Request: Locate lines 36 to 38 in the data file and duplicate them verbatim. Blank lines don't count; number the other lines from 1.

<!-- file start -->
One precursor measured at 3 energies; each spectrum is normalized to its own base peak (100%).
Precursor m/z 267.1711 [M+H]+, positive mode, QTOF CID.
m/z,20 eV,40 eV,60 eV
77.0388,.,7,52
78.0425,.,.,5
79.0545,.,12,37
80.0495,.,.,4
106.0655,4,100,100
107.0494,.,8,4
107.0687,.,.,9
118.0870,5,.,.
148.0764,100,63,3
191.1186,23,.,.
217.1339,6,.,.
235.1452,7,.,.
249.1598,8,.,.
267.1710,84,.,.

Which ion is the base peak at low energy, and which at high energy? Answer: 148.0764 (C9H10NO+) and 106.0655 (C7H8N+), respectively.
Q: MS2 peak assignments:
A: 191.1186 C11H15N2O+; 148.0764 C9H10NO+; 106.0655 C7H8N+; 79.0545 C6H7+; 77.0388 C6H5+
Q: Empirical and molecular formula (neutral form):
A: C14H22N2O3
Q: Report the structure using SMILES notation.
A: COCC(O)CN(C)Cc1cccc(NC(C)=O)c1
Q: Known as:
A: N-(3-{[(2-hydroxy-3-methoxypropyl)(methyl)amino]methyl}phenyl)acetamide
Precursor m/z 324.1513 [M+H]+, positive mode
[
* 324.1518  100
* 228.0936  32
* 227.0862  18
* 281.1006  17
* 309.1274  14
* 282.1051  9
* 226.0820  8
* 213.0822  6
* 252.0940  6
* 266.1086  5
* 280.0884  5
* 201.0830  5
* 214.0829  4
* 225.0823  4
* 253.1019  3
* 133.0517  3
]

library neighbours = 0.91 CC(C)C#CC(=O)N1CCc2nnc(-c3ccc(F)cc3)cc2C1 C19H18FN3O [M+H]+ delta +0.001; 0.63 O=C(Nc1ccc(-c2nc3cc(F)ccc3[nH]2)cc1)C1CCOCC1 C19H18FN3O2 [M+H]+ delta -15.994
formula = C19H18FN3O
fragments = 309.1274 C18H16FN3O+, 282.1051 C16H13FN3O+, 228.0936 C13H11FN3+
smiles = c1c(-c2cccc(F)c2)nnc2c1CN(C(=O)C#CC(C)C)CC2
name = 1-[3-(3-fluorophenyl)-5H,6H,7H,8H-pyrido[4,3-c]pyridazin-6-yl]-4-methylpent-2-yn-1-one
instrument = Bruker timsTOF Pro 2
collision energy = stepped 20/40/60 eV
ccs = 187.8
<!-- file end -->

* 213.0822  6
* 252.0940  6
* 266.1086  5